As educators across the region have recently returned to school for the second term of the academic year, it is expected that a lot of planning and contingency have gone into making sure schools continue to be safe for students. Continuous planning is key for high needs students of determination and indeed all students and teachers alike. The student should be at the centre of everything we do.
Because of the isolated existence we have all been getting accustomed to over the past year, students and teachers may be feeling a sense of loss. Many families have been impacted by illness, migration and even death during the year. Ensure that the school’s designated safeguarding lead is both prepared and available to help support the communities returning to campus. Share contact details and access to related support groups, webinars and upcoming events.
Continue the dialogue around Health and Safety and the impact of masks, hand sanitizing and social distancing for our students of determination. How can we ensure that students with sensory needs are protected if they can’t wear a mask, is there an alternative available like the face shield? What about students with communication challenges who rely on lip reading or facial expression to understand the world around them. Can their teachers wear a clear mask or face shield, instead of a cloth mask, so that students can see their faces? By engaging parents and students in these discussions continuously, multiple plans can be in place to avoid distress for vulnerable students.
“Plan your work and work your plan” – Napolean Hill
Review your Inclusion register to ensure all students are catered for. Update your Inclusion and Safeguarding policies to account for any changes in procedure or practice and share it with the school community. Survey your staff and appraise, where they most need support and revisit safeguarding training. Review third party agreements in line with new practices. Be mindful to account for the protection and support of individual learning support assistants. Ensure that there are clear guidelines for those who work in close physical proximity with their students of determination or those who handle their students regularly.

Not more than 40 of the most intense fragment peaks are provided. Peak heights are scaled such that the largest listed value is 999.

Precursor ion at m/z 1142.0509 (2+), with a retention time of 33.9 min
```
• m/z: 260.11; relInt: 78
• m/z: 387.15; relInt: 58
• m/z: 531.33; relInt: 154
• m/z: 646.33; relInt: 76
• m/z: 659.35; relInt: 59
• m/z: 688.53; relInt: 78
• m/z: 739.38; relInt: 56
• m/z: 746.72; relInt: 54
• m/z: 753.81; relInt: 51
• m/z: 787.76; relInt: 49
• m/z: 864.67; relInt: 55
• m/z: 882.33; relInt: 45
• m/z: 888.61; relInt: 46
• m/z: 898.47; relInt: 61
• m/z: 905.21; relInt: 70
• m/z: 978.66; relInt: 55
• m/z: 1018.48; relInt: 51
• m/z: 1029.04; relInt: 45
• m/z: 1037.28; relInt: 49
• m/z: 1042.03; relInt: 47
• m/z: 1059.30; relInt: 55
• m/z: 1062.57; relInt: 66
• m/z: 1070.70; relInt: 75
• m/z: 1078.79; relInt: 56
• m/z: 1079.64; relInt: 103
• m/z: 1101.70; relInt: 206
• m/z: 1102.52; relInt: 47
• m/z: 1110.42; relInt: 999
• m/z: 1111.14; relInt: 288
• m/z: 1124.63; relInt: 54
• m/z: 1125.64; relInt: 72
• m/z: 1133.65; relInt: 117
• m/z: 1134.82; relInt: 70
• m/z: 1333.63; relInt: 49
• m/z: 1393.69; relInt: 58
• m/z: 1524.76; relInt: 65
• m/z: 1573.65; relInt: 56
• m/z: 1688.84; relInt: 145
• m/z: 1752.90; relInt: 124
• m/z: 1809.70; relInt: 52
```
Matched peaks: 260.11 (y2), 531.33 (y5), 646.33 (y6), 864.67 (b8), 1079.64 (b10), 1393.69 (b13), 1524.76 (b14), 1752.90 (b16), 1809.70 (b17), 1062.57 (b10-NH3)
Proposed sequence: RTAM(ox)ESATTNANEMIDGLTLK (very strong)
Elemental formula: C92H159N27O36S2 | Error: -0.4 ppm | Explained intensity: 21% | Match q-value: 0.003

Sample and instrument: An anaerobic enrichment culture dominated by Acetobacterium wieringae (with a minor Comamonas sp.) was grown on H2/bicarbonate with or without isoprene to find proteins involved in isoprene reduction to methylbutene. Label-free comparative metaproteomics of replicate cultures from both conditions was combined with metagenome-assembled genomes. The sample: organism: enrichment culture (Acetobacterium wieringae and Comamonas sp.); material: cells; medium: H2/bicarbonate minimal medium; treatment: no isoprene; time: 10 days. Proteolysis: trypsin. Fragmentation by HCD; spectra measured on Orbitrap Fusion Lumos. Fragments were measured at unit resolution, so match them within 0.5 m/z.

Look to the regulators
ADEK have collaborated with parents, teachers and relevant authorities to issue comprehensive guidelines to support schools as they return. KHDA update their sites regularly, keeping track of current events and responding and preparing accordingly. Always look to trusted sources of information for guidelines on procedures and avoid fake news. If in doubt – find out!
Keep an eye on the media
Be mindful of the messages that students and families are being exposed to. All too often, there are explosive and terrifying headlines like
“Middle East faces scary rise in COVID” The National
“Coronavirus is a human crisis beyond most of our scariest dreams” – The Guardian UK.
These could have an extremely negative effect of students, families and teachers’ perceptions around their return to school.
And finally Reach Out!
The inclusion community in the UAE is hugely supportive. Reach out to your community schools and centres. Make connections and share good practice. Ask questions and offer support where possible.
We are all in this together and together we can make it happen
By Catherine O’Farrell
Catherine O’Farrell (PGCBA, BSc-Psych, B-Ed) is an experienced psychologist & consultant. She has worked in educational and medical institutions across Ireland, the UK, Australia and the UAE for over 15 years. She is Director of Phase 2 for the Dubai Inclusion Network.